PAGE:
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Apple’s Insanely Priced Dual USB-C Chargers Arrive: Buy These Instead

Two Apple chargers on a white background

In another act of courage, Apple led the charge on selling phones without chargers. You already have one, the company reasoned. But not one that can fast charge your phone or even slow charge your laptop. Enter Apple’s new overpriced dual USB-C chargers. They’re here if you need the “right logo.”

To be clear, there’s probably nothing wrong with Apple’s dual USB-C chargers. The company certainly makes good products, which typically include the chargers it used to stick in the box. But the pricing leaves a little to be desired. Now available in-store, you have two options—a standard dual USB-C 35-watt charger or a compact version. That’s the only difference between the two; either way, you’ll pay $59.

And that’s the problem. You could head over to the Apple store and order one right now. But it’s a little hard to understand WHY you would do that. At 35 watts, the bricks won’t fast charge your MacBook. And at $59, you’re paying an awful lot for a 35-watt charger. You can easily pick up a similar charger from well-known brands for half the price or less.

So instead of heading to Apple, we recommend you head to Amazon. And buy one of these three chargers: they either cost less or provide a lot more power.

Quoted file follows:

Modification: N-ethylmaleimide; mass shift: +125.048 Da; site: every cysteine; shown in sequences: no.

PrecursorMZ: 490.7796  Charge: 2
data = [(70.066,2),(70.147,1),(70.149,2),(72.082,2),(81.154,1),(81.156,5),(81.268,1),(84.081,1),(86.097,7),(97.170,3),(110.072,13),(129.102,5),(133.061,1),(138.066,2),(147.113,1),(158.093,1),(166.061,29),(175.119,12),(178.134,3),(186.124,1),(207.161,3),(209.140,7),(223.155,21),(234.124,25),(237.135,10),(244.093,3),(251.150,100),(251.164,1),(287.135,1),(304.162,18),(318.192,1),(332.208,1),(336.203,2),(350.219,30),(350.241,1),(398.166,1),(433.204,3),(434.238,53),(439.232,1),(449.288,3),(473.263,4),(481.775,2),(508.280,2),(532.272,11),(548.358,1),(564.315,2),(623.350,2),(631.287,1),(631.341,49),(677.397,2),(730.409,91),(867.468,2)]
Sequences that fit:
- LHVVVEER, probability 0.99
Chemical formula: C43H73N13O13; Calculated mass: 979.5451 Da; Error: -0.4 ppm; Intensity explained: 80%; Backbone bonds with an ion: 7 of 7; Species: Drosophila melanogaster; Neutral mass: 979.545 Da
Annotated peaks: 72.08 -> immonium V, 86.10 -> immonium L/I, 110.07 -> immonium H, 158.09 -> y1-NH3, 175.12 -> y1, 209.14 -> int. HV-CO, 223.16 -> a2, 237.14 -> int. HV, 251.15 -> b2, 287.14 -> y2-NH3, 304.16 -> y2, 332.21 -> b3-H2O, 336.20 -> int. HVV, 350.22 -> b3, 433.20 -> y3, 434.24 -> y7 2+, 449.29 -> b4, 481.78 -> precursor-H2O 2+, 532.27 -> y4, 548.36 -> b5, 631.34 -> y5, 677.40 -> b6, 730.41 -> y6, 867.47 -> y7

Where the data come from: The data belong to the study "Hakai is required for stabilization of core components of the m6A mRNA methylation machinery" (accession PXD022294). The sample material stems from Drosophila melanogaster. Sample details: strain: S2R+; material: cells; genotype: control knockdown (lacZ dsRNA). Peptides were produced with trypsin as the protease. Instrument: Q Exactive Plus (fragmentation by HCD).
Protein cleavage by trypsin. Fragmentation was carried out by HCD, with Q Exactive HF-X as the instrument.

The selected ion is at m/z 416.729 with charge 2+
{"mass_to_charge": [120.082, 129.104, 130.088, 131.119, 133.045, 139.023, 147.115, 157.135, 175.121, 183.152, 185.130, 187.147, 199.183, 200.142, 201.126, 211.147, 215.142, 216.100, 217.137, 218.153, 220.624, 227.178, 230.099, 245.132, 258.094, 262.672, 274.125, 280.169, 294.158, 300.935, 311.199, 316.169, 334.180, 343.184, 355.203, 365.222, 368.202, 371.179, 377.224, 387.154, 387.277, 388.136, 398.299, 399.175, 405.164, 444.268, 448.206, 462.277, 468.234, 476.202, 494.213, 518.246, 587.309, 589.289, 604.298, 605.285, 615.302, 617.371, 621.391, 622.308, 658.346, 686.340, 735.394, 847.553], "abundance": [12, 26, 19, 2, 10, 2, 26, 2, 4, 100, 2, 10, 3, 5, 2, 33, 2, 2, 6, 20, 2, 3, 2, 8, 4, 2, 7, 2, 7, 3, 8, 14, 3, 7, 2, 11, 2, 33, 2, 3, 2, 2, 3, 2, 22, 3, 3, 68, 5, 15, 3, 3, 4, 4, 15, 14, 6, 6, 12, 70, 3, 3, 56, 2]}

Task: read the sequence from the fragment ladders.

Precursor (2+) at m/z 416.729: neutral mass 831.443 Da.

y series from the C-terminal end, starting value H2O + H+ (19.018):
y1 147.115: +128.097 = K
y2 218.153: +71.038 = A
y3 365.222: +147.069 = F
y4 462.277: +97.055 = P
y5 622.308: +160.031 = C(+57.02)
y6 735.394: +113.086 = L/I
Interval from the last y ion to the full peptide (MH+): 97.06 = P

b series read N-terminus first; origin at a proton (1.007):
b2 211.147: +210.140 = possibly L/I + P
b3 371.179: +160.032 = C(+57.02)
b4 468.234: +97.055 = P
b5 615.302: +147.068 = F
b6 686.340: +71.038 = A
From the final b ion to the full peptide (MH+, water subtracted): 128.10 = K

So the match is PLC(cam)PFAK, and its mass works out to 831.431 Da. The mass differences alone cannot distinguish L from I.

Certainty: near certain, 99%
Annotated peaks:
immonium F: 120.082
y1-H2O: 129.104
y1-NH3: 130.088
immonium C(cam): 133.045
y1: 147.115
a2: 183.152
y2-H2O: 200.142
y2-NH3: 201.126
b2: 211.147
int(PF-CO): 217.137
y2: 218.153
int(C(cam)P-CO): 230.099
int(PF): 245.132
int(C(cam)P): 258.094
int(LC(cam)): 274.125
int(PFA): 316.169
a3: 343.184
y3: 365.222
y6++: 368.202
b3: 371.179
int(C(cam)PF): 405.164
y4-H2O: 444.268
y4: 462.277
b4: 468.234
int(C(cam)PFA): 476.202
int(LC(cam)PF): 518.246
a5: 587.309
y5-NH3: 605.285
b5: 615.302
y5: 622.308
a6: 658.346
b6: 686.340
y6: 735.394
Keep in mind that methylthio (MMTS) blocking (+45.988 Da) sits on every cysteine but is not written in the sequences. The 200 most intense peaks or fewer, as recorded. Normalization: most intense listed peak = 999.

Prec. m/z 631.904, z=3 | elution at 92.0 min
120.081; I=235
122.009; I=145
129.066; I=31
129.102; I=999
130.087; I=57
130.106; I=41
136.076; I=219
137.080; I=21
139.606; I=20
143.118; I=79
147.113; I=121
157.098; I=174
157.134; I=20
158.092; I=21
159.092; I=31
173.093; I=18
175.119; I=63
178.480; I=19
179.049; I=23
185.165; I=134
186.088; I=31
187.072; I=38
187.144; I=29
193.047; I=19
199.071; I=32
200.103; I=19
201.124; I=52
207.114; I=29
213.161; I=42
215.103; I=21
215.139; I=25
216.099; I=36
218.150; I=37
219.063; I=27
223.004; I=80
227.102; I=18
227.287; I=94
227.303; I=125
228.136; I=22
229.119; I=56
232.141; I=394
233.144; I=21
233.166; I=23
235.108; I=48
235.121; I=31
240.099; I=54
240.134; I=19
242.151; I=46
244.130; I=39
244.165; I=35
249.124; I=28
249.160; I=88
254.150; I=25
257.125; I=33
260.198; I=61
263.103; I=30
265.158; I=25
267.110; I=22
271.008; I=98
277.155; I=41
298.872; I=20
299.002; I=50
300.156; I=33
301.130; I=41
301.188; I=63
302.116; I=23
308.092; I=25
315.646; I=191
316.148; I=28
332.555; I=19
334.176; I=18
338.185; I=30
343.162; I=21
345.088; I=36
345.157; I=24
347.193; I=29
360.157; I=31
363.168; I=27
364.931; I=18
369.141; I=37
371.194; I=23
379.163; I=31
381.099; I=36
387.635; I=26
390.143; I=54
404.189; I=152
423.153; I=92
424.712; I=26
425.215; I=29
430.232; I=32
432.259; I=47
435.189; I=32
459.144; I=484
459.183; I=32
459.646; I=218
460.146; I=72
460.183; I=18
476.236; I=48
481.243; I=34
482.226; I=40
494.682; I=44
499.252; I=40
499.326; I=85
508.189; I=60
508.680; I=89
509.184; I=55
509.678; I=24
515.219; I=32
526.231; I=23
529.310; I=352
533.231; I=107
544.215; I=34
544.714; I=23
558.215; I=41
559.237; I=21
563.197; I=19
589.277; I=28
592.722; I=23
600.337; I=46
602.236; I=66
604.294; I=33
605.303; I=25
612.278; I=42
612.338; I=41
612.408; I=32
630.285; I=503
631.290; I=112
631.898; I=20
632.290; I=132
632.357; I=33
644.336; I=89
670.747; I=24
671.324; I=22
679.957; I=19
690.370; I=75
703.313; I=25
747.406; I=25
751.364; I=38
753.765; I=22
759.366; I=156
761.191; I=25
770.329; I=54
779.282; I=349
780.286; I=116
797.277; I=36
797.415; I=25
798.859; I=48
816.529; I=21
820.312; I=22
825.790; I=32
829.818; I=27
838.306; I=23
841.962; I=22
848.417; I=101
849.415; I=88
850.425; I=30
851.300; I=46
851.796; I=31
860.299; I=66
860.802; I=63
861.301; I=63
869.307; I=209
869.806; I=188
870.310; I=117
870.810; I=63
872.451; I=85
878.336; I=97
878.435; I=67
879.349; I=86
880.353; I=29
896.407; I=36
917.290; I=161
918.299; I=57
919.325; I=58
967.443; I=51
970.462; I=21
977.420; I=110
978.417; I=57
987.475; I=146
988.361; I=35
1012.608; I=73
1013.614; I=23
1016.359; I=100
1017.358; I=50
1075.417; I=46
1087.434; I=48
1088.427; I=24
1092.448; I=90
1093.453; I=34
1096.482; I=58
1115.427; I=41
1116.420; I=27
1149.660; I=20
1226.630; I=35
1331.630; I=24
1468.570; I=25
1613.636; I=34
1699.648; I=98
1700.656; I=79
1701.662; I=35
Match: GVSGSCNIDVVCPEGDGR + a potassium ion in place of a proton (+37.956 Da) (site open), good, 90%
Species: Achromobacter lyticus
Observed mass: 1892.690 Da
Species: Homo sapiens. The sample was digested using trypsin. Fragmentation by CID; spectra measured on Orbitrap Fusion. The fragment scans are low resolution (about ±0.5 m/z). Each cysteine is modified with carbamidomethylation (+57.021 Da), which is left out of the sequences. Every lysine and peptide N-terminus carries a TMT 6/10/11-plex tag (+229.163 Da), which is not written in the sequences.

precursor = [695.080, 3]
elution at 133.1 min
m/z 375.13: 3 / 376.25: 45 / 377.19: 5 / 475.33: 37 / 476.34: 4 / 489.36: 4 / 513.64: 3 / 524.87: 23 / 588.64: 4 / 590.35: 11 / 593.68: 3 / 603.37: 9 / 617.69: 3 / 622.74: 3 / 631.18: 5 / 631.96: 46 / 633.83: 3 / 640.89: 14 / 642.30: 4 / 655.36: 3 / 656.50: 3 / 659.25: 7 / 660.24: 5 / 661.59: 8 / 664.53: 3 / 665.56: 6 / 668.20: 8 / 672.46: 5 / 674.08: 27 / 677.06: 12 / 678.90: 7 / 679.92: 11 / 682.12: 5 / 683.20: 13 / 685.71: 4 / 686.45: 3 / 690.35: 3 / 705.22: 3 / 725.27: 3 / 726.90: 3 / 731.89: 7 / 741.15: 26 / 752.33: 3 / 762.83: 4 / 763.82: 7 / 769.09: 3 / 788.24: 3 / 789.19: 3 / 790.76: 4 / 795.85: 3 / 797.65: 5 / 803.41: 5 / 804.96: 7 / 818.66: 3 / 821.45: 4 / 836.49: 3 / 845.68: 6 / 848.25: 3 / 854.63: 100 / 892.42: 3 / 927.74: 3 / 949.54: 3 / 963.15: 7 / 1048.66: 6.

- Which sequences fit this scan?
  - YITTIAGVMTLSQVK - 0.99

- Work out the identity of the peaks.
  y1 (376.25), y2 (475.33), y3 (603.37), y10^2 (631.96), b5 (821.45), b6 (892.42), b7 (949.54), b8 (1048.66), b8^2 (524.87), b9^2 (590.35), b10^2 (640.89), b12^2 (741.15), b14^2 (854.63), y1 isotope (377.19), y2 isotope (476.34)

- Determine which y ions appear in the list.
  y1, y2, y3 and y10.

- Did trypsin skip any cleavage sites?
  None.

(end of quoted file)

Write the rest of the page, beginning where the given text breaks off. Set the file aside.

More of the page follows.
Less expensive

UGREEN 40W USB-C Wall Charger

Why pay $59 for a 35-watt charger when you can pay $30 for a 40-watt charger?

Two ports, fewer dollars

Anker dual USB-C charger

Anker's dual USB-C charger is less than half the price of Apple's.

Even more power

Anker 60-watt dual USB-C charger

Why settle for 35 watts? This charger provides nearly double the power at nearly half the cost. That's a win win.

But if you insist on an Apple logo-branded charger, you can buy the company’s two chargers now, regular or compact.

Josh Hendrickson Josh Hendrickson
Josh Hendrickson is the Editor in Chief of Review Geek and is responsible for the site's content direction. He has worked in IT for nearly a decade, including four years spent repairing and servicing computers for Microsoft. He’s also a smart home enthusiast who built his own smart mirror with just a frame, some electronics, a Raspberry Pi, and open-source code. Read Full Bio »